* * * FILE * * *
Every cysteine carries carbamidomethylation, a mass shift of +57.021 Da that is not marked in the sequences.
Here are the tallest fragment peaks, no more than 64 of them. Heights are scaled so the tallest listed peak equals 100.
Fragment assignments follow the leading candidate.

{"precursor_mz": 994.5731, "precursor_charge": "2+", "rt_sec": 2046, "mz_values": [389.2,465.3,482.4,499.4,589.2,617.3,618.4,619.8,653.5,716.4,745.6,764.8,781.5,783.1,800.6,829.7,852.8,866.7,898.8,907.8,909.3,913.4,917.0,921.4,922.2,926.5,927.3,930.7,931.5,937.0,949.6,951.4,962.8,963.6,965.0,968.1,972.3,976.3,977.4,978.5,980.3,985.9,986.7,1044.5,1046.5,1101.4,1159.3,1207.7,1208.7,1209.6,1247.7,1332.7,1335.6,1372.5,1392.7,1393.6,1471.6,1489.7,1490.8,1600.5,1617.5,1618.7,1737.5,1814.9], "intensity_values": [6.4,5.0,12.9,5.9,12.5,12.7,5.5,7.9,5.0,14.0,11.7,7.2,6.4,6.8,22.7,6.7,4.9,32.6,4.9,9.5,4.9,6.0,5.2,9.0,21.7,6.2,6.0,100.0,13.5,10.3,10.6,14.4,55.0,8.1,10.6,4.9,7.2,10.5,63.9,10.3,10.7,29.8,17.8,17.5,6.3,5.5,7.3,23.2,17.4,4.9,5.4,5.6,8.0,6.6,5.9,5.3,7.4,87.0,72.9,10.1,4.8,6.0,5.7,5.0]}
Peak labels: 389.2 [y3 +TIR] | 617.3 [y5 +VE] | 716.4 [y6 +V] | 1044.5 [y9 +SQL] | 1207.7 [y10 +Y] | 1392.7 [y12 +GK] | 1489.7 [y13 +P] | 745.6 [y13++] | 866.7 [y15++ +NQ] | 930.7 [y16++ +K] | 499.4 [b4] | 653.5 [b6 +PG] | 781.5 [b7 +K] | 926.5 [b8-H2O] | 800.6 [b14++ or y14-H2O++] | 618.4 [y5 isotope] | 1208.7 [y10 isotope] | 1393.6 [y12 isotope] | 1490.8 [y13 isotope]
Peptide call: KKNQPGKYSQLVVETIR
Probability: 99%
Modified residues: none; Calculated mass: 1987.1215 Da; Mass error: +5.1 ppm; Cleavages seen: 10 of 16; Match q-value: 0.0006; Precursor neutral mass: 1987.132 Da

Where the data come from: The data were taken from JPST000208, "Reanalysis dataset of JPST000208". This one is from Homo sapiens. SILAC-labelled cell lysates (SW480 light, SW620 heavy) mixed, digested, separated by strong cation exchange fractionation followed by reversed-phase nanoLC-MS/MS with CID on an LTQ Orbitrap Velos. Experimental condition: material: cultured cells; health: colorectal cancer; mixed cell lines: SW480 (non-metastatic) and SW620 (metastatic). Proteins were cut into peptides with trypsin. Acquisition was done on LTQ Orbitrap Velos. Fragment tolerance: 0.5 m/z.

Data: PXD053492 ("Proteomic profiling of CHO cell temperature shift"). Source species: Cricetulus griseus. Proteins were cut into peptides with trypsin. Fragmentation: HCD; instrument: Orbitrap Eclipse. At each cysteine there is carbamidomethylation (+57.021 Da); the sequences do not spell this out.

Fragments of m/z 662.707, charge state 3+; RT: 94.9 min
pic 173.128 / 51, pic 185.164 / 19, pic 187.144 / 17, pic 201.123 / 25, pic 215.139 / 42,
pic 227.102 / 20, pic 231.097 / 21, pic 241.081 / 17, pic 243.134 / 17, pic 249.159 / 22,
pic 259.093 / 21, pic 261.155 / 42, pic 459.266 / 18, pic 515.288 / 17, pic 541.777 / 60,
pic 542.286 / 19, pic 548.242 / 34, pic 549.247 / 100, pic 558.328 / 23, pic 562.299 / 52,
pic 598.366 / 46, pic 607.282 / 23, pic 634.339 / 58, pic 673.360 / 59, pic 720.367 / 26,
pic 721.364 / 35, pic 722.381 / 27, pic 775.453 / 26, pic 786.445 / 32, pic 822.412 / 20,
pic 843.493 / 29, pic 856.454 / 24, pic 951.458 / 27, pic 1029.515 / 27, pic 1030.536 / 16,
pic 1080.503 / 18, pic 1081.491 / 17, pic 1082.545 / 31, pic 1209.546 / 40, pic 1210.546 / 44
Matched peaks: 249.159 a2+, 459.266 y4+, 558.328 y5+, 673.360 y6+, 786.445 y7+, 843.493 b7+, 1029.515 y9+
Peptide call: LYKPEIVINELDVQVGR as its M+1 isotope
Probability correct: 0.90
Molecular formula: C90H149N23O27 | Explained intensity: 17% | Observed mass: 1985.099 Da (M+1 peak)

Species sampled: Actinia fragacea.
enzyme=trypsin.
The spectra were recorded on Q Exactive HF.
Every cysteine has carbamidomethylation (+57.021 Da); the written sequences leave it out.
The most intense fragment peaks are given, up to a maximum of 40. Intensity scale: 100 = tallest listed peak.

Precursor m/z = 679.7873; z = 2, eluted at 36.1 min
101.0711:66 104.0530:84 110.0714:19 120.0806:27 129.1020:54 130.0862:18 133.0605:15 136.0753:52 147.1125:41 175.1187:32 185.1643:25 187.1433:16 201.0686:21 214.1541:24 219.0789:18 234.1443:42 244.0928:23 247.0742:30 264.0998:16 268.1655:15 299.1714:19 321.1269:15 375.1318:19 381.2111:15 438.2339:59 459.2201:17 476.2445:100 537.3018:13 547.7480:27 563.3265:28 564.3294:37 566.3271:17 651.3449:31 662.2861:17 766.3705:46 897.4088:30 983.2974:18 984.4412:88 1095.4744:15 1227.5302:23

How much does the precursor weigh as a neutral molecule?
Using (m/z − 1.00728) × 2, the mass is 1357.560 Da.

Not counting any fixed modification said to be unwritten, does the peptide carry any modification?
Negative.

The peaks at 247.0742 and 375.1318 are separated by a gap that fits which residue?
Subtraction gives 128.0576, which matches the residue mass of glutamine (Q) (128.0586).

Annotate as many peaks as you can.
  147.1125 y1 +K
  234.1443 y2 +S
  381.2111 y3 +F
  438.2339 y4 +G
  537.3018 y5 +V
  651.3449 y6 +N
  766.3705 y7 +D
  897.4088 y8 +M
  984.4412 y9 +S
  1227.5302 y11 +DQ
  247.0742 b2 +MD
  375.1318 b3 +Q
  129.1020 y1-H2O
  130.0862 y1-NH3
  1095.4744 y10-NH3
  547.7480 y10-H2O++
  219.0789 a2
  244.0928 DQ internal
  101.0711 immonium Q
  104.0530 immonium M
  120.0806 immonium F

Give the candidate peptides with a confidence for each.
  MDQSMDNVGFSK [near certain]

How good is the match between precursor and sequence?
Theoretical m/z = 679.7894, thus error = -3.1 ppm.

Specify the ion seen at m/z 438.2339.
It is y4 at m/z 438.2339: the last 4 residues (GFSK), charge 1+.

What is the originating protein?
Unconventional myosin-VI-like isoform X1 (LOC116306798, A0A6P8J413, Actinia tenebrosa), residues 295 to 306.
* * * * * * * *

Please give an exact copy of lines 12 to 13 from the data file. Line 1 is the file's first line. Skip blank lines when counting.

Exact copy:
pic 173.128 / 51, pic 185.164 / 19, pic 187.144 / 17, pic 201.123 / 25, pic 215.139 / 42,
pic 227.102 / 20, pic 231.097 / 21, pic 241.081 / 17, pic 243.134 / 17, pic 249.159 / 22,